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A Detective Story: Part Three
2.26.2004 by Sarah.

I decided, my cheek still stinging from the smack of milady’s palm, to remain silent for the rest of the trip. Not that I could say much through the ball gag she with which she stifled me as the car sped out of the parking lot. I’ve been with many a dizzy dame in my time, but none had been as feisty or—dare I say it?—kinky as this one. She pulled a pillowcase from under the seat, thrusting it over my head, but not before unclasping a flask from her thigh and taking a swig, her tongue lingering in the gap where her front teeth should be. A final, glorious vision before darkness.

For several minutes she said nothing, not to me, not to the driver. I listened to the sound of the tires bumping over the pavement, trying to discern where we were headed. Thump, ka-thump, ka-thump. I figured we were on the highway. Or maybe the freeway. Though it could possibly have been the expressway. Or perhaps we had just been really lucky with the traffic lights and were still in town, on some side street away from the circus parade. So yeah, I had no clue where we were headed. I’m not very good at this.

She spoke, ending my silent investigation. “Tell me,” she asked, “what do you think about Bush’s foreign policy?”

“Arrmmkggahhh gaha…” I spoke. She ripped off the pillowcase and untied the gag, obviously angered by my impertinence.

“Well,” I spoke tentatively, looking at my kidnapper from the corner of my eye, “I think that the difficulties with nine-eleven intelligence and the war on Iraq color any diplomatic overtures he may wish to make elsewhere. Although,” I added, “diplomacy seems to be an unknown concept in the Bush White House. That Bush’s plea for aid for rebuilding Iraq was met by the UN with icy rebuff clearly indicates that any attempt at so-called ‘diplomacy’…”

She slapped me across the face. Harder this time. I hoped she wouldn’t make a habit of it. Bruises are unseemly.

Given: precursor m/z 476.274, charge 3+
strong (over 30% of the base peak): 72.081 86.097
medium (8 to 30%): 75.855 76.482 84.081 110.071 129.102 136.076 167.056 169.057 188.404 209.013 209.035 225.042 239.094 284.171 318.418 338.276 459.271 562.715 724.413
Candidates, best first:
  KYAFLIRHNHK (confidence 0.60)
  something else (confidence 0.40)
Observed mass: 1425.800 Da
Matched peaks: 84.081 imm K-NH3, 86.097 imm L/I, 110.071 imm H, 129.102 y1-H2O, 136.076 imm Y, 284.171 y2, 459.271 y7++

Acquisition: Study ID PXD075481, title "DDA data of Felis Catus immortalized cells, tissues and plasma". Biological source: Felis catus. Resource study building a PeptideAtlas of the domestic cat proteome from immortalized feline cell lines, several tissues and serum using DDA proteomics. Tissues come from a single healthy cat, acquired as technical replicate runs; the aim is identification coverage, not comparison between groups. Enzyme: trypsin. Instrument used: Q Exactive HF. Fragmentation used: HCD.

“Silence!” she burst. “There can be no diplomacy. Only death.”

“Yes,” I agreed, warming to the topic, “that does seem to be the Republican attitude these days when dealing with perceived threats to the Bush agenda….”

“You fool! I am talking about your death, you bleeding-hearted one-armed imbecile!”

“Hey now,” I countered, “that’s no way to speak to a disabled man. We are just like normal human beings, only specialer. What’s this all about, anyway? What does this have to do with killing your husband?” I felt as though things weren’t going according to plan. My plan, anyway, which was to heroically free my toothless vixen from the clutches of her overbearing gorilla of a husband, whisk my love away to a tropical paradise, and then charge her time-and-a-half for vacation hours.

“I thought you loved me,” I whined in a small, pathetic voice. Maybe pity would win her over. She looked away and sighed. She answered me softly.

“How can I love a man I hardly know?”

Too true. To be honest, though, I thought we had hit it off well from the start when she walked into my office smelling of haddock. And even now I detected tenderness in her voice, in her touch as she slipped a noose around my neck and so gently took up the slack. The rope caressed my thorax as if they were her fingers, tightening like arms in an embrace. And slowly cutting off my air supply. She loved me, but I sensed some anger. Issues from childhood, surely.

The car slowed and turned into a parking lot not unlike the one behind the Big Boy’s. The lot faced the backside of a scummy bar I knew from my college days—on a Saturday night one would find cheap booze, drug dealers, a tarnished disco ball rotating from the ceiling like a corpse dangling from a noose. Like the noose I now sported. But right now was not a Saturday night, and the sun illuminated a sad array of broken glass and medical waste strewn across the lot. In a heap by the back door I saw a discarded moosehead with Mardi Gras beads threaded through its antlers, its gold-flecked cats’ eyes staring at the sky as if beseeching angels to rescue him from the trash-strewn sewer of the city. You see how there were a lot of words in the last few lines with an ‘s’ sound in them? That’s called alliteration. I was an English major in college.

“Come on.” Velma slammed the car door after her. I hurried to follow.

Tune in tomorrow (yes! Tomorrow!) for the action-packed, derivative conclusion! Stuff will actually happen! I promise!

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